If your condition is no longer listed as someone who is at risk for a bacterial infection, then you don't need to be premedicated before having dental work done. If there were a substantial risk of you getting an infection, your condition would be listed in the guidelines.
7 - I still want antibiotics, but my dentist won't give them to me. What should I do?
Your dentist is doing you a favor. You really don't need antibiotics, and the risks (allergy, upset stomach, antibiotic resistance) all outweigh the benefits.
8 - My doctor told me that I still need to be premedicated before dental work, but my dentist won't give me a prescription for antibiotics because he says that they are not needed. Who's right, the doctor of the dentist?
You can have your dentist call your doctor to see if there are any reasons for you to be premedicated. In my experience, many doctors have not implemented the new guidelines and prefer to do things as they ahve always done.
For more information on this predicament, read the article Antibiotic Premedication: When Your Doctor and Dentist Disagree.
9 - I am already taking antibiotics for an infection, so I don't need to premedicate since I am already taking antibiotics, right?
Wrong. If you are taking antibioitics for one infection and you need to be premedicated, you need to take another antibiotic. The American Dental Association has said the following: "Another concern that dentists have expressed involves patients who require prophylaxis but are already taking antibiotics for another condition. In these cases, the guidelines for infective endocarditis recommend that the dentist select an antibiotic from a different class than the one the patient is already taking. For example, if the patient is taking amoxicillin, the dentist should select clindamycin, azithromycin or clarithromycin for prophylaxis."
10 - I forgot to take my antibiotics before my dental appointment, but I lied to my dentist and told him I did because I had already taken the time off work and I can't take any more time off. Is this alright?
If you don't take the antibiotics, you are at an increased risk for developing an infection. For example, the bacteria in your mouth can travel to your heart and cause a heart infection known as infective endocarditis.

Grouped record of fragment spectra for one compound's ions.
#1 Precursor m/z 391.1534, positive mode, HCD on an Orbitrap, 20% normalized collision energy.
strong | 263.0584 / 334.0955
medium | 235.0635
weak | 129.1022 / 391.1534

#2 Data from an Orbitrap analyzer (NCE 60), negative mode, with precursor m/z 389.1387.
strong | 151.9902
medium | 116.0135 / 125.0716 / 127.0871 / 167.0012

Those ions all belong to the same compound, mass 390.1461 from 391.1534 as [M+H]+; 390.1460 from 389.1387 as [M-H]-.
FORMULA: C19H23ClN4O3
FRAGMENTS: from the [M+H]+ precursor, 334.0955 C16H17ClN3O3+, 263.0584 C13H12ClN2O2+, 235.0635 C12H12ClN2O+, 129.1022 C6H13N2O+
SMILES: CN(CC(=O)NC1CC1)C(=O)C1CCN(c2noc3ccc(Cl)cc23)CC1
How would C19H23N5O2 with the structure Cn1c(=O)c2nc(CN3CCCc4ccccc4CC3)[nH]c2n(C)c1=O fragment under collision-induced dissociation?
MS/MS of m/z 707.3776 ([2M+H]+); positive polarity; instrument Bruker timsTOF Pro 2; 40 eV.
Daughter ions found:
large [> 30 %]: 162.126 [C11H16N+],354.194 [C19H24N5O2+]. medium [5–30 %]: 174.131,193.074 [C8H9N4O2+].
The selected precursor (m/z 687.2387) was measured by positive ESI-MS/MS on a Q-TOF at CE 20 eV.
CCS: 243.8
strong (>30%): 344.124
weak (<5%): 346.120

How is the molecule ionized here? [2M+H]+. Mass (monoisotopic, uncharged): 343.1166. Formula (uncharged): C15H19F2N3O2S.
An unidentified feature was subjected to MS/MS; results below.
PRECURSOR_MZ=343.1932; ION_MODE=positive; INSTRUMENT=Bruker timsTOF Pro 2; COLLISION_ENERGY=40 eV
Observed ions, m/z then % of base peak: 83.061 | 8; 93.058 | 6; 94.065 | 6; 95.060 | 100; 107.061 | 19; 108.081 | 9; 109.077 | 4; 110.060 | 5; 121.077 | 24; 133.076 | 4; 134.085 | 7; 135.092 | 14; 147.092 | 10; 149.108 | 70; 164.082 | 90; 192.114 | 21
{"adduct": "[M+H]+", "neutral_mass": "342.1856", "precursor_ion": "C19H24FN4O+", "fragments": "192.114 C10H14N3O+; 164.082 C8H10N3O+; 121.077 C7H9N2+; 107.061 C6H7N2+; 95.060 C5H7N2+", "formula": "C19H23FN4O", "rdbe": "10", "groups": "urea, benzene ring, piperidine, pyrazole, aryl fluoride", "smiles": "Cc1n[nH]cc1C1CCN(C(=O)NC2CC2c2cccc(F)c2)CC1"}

However, there is hope! The guidelines from the American Heart Association say, "If the dosage of antibiotic is inadvertently not administered before the procedure, the dosage may be administered up to two hours after the procedure." If it hasn't been 2 hours, you can still take the antibiotics!
Bonus Question 11 - Do I need to premedicate if I have breast implants?
Pat asked this question a while back in the comments section on one of my earlier articles about antibiotic premedication.
Basically, there is only one reported case of a breast implant infection following dental work. Even that case isn't very strong since researchers were unable to confirm that the strain of bacteria that caused the infection actually was from bacteria in her mouth.
The California Dental Association has stated, "The prudent dentist should always weigh the risk of prophylactic antibiotic therapy against the potential benefit in a particular group of patients. For the hundreds of thousands of women with breast implants, the decision not to prescribe prophylaxis is clearly justified. If the patient’s plastic surgeon is adamant about the necessity of antibiotic prophylaxis, then that physician should write the prescription."
Obviously, the risk of getting an infection in a breast implant from a dental procedure is extremely low, and thus it is not necessary to take antibiotics before dental work for a breast implant.
Do you have a question about antibiotic premedication before dental work that I didn't cover above? Go ahead and ask it in the comments section below. Thanks for reading!
References and further information: Lexi Comp Online, ADA Prophylaxis